> immediately. Do all of your contrast correction, etc., in RGB and only
> convert to CMYK only at the time of output. Save your file in RGB.
> 2) The "default" CMYK settings, which apparently are so precious to some
> users, are not the best to use for capturing all data. This can be
> demonstrated by performing Jason's experiment using different CMYKs
> settings.
> 3) Comparing RGB and CMYK versions of an image is a pointless endeavor,
> because it unfairly hobbles CMYK while making an unreal assumption the RGB
> image can be realized outside of a video space. One conclusion that CAN
> drawn? Don't use CMYK for video display (but who would do that?)
> Keith
> -----Original Message-----
> From: Jason DeFontes []
> Sent: Friday, December 03, 2004 3:33 PM
> To:
> Subject: RE: RGB vs CMYK: some experiments
> Katharine,
> Those screen shots of the settings dialogs are from Photoshop 7, sorry I
> forgot to mention that. All the settings you describe on your page are
> there, they're just buried in different places that pop-up when you select
> things from the drop-downs.
> It's clear to me now that you are right about the CMYK settings affecting
> the results in my RGB channel example. I realized it while I was sitting
> the metro today. I only did what I did to prove to myself that you could
> anything at all from RGB separations, and in that regard I am both
> and satisfied. I am in total agreement with you that RGB and CMYK are both
> models that are different ways of describing the same thing, and either is
> capable of producing equivalent results. Had I not done it for myself (in
> admittedly limited way) I would not have believed it.
> My personal preference would be to work in CMYK because that is what
> sense" to me, and I believe the ink controls and other settings in
> provide the necessary control to make that workflow, well, work. But I've
> hit the limit of what I can stand to do in the theoretical world, and the
> real test will be making some prints.
> By the way, thanks for the level of effort you've made to describe and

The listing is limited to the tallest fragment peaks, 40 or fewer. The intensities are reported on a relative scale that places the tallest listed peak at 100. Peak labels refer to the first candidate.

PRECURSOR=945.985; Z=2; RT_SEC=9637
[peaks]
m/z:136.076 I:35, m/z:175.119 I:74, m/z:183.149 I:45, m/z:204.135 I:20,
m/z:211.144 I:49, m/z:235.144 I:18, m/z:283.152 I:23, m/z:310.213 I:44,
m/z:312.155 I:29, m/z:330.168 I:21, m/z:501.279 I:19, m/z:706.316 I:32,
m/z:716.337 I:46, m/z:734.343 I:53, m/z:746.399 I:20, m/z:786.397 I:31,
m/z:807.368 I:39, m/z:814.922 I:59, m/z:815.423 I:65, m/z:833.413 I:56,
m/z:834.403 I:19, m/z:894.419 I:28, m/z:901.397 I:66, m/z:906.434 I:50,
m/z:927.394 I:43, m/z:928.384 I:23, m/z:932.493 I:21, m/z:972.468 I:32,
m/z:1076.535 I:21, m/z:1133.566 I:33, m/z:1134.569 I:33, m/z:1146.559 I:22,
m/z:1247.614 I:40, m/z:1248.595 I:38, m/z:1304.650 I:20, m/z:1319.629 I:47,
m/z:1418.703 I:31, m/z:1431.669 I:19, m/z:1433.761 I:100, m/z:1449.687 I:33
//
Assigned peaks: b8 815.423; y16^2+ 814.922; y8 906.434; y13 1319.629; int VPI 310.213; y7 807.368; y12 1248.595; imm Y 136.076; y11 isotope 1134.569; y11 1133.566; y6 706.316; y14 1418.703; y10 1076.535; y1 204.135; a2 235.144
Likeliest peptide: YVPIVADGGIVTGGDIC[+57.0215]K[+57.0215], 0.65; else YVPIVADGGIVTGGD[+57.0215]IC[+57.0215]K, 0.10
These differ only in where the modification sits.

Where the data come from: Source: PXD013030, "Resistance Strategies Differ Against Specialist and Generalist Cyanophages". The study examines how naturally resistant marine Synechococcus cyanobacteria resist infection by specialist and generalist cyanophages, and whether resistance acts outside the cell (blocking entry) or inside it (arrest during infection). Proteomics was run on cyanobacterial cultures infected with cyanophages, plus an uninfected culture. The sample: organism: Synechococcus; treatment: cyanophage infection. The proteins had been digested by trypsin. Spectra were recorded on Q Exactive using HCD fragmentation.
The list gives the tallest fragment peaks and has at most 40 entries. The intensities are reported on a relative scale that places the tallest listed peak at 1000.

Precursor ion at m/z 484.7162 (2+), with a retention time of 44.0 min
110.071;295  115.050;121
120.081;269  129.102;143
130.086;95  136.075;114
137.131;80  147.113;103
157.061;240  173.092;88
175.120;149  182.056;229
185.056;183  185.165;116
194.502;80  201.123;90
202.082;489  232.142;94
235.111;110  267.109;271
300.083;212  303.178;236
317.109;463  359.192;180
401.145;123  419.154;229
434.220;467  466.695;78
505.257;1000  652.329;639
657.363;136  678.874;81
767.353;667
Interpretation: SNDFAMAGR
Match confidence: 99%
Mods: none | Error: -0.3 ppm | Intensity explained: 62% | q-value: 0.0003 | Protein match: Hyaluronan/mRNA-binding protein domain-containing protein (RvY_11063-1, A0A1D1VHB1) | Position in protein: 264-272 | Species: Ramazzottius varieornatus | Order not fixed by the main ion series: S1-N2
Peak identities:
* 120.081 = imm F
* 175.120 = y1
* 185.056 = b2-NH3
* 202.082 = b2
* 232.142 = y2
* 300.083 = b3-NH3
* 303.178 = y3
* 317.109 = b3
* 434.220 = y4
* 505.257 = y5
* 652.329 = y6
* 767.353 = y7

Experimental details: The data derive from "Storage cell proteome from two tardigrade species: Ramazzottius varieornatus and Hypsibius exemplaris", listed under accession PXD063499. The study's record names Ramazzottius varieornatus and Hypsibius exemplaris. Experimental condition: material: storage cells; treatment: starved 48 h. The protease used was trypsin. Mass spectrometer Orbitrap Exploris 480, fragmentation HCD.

> illustrate your process. I've been trying my best to keep up with the
> discussion and catch up on the archives, and it's the conviction with
> you've described your experience that got me interested in the first
> -Jason
> > -----Original Message-----
> > From: Katharine Thayer []
> >
> > Hi Jason,
> > Thanks for the great visual, which shows how the default CMYK
> > alters the
> > CMY values from the true values.
> >
> > If you had inverted the RGB channels, turning them into negatives for
> > CMY, and had an expert gum printer print them on gum, I would expect a
> > closer approximation to the original than you got by importing the
> > channels to CMYK, which of course altered the color values to
> > match the
> > SWOP profile, which was my whole point, and thanks for the
> > illustration.
> >
> > It looks like the settings dialogue box has changed since my
> > version of
> > Photoshop (I kept up from versions 1 through 5 and then stopped
> > upgrading) although I did check to make sure that the CMYK default
> > settings haven't changed in the newer versions (they
> > haven't). It's too
> > bad that the new color settings dialogue just names the CMYK profile
> > rather than describing the settings. I go through all the settings on
> > the page that I would guess you didn't take the time to read,
> > since your
> > page seems to show no knowledge of the information contained therein,
> > such as how an RGB file turns CMY when you invert it, and how the
> > default CMYK alters the true CMY values to match a profile that's not
> > terribly relevant to gum printing. I'll give it here again
> > just in case,
> >
> >
> >
> > Katharine Thayer
Received on Sun Dec 5 10:18:01 2004